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How Many Storage Vendors Should You Have?

Every so often we'll speak with a user looking to consolidate all their storage hardware assets to a single storage system, or one trying to consolidate on a single data protection application. These efforts are well intentioned, but are often difficult to pull off. Embracing a multi-vendor storage strategy and solving the management problems that it creates is probably a better answer.

Why Multiple Vendors?

The main reason that you need multiple storage vendors is that no single vendor can meet all of a data center's needs. The larger the environment gets, the more diverse those needs become. There are applications that need the extreme performance of solid state storage, there are those that need a very consistent level of performance, and there are those that just need capacity. Many vendors have single systems that claim to provide each of these characteristics, but they tend not to excel at all three. Evidence of this is seen by the number of vendors offering separate products in each category to cater to each level of data center and needs within those data centers.

The most important objectives for an IT professional are to solve the problem at hand and to lay some groundwork on solving future problems. This often means having the ability to add to an existing environment instead of replacing it. As we discuss in our article "Cost Effectively Solving Oracle Performance Problems," sometimes the best approach is to provide a performance boost to an existing storage system. This additive approach is generally less expensive, less disruptive, and extends the life of the larger storage investment. This type of solution almost always comes from an alternative vendor who is happy to make what you have work better, rather than replacing the whole storage investment.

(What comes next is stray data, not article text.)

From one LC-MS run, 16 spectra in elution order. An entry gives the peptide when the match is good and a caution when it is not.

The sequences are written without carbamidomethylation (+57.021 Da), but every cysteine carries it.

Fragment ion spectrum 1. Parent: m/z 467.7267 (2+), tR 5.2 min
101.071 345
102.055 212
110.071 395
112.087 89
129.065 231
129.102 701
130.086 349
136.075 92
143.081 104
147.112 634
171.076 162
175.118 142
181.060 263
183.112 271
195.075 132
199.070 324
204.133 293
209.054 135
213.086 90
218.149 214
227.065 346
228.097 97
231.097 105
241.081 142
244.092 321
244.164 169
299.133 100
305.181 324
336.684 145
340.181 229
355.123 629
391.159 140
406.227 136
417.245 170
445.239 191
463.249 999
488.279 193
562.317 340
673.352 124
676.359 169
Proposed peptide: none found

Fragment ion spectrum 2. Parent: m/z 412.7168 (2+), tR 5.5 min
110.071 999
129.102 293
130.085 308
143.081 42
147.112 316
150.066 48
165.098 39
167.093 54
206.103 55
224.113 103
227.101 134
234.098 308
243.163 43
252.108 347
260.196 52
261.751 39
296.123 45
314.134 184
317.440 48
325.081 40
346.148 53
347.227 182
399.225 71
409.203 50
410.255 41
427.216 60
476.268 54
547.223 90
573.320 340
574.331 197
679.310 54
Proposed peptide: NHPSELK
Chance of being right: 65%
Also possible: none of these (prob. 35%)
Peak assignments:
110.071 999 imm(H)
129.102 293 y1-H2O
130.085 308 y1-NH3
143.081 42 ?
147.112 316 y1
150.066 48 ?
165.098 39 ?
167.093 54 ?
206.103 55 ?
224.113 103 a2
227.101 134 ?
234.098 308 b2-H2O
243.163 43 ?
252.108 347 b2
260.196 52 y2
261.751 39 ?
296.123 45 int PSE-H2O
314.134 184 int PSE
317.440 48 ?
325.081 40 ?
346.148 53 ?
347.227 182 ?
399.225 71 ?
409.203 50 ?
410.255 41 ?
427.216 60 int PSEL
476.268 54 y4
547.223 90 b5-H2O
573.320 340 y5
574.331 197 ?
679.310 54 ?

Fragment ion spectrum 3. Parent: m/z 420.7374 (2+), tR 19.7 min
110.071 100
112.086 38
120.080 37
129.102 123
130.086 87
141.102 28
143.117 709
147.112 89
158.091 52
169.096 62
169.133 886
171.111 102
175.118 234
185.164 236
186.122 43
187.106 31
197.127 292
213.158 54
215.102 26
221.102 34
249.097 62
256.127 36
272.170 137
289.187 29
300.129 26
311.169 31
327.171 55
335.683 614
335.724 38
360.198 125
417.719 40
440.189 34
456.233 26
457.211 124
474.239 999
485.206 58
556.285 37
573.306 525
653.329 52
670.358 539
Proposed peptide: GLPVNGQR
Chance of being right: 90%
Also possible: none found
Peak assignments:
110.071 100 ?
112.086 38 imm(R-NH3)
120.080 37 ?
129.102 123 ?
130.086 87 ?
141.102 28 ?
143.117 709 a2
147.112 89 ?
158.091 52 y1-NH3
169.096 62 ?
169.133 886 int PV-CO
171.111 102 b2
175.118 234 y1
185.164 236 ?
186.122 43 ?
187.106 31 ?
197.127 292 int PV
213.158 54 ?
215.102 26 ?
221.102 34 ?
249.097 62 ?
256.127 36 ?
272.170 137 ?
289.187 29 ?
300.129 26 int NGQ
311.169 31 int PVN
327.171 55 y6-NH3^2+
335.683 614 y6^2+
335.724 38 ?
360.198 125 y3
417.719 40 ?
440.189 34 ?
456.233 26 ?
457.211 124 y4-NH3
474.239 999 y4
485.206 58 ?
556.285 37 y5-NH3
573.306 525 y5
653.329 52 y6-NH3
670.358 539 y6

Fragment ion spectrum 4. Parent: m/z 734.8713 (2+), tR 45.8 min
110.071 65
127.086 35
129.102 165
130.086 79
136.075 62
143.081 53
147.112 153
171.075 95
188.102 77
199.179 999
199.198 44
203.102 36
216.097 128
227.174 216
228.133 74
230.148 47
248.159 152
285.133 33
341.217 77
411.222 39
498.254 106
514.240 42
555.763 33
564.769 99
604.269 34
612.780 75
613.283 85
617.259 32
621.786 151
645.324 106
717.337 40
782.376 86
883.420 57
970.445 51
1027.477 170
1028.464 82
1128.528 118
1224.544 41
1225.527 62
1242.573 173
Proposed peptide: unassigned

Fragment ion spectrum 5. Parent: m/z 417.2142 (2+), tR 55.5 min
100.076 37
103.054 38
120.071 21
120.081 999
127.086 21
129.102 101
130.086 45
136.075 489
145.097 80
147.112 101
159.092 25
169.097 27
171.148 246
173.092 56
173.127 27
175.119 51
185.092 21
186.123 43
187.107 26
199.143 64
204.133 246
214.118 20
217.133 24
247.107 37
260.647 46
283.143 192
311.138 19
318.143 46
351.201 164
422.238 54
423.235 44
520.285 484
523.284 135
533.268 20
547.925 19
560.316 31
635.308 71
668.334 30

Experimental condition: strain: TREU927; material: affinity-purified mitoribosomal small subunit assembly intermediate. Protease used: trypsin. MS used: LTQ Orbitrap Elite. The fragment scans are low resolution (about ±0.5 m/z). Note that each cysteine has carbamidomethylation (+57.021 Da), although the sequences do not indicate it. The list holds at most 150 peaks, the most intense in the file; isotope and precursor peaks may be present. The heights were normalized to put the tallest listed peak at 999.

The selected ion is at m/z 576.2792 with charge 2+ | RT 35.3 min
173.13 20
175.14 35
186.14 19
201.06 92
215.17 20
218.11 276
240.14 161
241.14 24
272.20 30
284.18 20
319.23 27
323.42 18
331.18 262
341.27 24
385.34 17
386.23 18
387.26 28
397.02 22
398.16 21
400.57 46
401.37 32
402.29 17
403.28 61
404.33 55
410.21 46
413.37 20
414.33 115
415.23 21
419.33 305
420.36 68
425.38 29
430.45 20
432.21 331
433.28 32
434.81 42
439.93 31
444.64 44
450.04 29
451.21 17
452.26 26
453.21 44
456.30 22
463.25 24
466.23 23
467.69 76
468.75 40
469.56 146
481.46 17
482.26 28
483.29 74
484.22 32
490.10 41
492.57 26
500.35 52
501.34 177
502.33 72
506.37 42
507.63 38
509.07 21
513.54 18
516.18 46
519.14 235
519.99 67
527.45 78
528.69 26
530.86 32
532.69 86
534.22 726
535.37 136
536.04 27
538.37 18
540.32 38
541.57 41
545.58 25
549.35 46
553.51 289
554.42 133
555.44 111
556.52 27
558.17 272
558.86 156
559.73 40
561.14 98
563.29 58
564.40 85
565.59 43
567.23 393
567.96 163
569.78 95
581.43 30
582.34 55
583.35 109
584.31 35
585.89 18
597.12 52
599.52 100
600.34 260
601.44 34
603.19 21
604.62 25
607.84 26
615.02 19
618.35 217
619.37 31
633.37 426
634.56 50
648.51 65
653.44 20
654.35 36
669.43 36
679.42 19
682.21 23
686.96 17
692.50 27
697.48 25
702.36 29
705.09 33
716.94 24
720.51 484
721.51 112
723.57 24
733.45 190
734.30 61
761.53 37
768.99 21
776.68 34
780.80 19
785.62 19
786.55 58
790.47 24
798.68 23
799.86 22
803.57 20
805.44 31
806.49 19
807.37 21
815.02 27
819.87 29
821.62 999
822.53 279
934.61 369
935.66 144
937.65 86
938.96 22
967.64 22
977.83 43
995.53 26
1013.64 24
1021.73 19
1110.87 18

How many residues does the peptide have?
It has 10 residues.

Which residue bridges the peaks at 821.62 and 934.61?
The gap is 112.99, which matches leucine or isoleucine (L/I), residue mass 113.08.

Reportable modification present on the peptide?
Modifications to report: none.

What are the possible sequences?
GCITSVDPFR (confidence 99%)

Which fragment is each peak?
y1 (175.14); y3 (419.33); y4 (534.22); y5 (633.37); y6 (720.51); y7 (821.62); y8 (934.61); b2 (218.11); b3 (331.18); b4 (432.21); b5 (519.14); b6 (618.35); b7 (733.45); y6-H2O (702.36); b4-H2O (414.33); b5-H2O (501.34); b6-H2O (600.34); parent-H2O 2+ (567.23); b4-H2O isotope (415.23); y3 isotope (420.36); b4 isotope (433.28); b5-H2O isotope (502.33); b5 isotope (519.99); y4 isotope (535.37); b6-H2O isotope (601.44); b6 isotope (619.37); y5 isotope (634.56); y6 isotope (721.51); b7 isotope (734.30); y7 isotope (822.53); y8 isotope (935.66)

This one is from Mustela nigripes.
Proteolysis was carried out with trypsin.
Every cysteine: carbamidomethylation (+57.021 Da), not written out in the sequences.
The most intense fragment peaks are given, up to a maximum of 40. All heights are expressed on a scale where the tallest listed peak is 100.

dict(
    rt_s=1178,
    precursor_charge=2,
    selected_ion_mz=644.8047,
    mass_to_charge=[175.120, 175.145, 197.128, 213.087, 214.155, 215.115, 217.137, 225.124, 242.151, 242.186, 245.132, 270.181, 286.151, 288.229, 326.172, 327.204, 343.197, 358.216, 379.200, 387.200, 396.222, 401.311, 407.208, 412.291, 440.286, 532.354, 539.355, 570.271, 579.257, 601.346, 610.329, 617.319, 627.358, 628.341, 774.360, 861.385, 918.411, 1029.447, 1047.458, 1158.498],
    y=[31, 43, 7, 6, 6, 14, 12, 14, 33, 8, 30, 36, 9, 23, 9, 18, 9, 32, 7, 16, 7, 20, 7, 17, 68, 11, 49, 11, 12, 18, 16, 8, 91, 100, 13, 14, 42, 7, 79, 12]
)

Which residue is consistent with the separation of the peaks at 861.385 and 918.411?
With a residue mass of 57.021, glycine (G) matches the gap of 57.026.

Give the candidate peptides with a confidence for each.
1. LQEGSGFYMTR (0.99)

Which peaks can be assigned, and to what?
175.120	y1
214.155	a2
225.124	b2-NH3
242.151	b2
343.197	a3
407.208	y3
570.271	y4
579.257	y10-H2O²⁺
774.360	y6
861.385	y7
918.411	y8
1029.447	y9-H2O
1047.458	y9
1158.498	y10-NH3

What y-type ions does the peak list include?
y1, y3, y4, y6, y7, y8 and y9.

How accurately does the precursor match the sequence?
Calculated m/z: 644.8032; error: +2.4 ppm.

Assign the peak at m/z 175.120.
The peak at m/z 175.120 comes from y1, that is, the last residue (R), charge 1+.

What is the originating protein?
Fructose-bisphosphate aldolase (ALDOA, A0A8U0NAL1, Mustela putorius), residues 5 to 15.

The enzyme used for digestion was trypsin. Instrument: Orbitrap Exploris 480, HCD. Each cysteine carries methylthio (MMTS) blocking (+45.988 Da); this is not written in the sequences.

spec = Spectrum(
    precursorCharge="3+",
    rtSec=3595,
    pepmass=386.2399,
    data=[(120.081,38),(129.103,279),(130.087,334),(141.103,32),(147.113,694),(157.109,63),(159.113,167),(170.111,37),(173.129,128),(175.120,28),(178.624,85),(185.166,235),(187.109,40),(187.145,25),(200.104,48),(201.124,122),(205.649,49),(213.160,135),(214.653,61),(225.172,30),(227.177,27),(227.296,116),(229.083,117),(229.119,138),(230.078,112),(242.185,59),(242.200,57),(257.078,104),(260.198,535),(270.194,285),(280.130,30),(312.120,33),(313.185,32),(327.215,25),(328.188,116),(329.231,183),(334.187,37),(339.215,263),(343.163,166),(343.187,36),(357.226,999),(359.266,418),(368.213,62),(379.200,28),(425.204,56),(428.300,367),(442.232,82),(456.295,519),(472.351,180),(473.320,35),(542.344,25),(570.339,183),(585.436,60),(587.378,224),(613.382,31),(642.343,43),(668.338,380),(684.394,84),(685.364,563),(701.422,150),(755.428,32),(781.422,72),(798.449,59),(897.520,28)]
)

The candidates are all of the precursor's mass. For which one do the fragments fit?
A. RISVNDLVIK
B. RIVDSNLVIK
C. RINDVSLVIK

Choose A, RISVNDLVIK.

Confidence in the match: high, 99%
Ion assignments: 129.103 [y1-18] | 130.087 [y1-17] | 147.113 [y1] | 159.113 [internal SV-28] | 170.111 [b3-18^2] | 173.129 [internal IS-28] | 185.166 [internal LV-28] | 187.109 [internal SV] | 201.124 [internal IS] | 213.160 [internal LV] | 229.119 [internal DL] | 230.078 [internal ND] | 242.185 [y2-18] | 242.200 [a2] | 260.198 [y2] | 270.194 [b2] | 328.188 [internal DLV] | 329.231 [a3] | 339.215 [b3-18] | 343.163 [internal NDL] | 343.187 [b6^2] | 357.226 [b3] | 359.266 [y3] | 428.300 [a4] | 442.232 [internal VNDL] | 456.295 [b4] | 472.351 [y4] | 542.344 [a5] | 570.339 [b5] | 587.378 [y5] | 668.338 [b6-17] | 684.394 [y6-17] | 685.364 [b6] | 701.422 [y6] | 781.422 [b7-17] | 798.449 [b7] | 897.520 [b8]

Managing Multiple Vendors

There are a variety of ways to manage the multi-vendor environment. Storage virtualization solutions have matured greatly in the last few years, and they are now available in standalone appliances, as well as virtual machines. As we discussed in our article "The Storage Hypervisor," the hypervisor is a great place to deploy storage virtualization. It offloads some of the data services work from the storage controller and provides a natural scale. As hosts are added to the virtualized server environment, a storage virtualization virtual machine is added to each host.

The appliance-based systems have also improved by offering even more data services, as well as storage efficiency techniques like deduplication and compression. These appliances can now tier data not only between different storage media types (e.g., SSD and nearline SAS), but also between different storage systems, (e.g., a capacity-based array to a flash-only array).

There is, of course, the more traditional approach of using centralized software-monitoring tools that provide a single GUI. These are mostly for providing an environmental overview and alerting you that something has gone wrong. For the most part, to fix that wrong requires launching each storage system's individual interface.

From an IT perspective, a multi-vendor storage strategy is simply dealing with reality. No one single storage system can meet the needs of all sizes of data centers, or even the specific needs within a certain sized data center. Again, the vendors themselves have admitted this, since so many of them have multiple products that are barely integrated.

Finally, a multi-vendor storage strategy also allows you to buy the right product at the right time under the constraints of your budget. I have yet to talk to a storage hypervisor or storage virtualization user who has not seen physical storage costs decrease as a result of the initiative.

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George Crump is lead analyst of Storage Switzerland, an IT analyst firm focused on the storage and virtualization segments. Storage Switzerland's disclosure statement.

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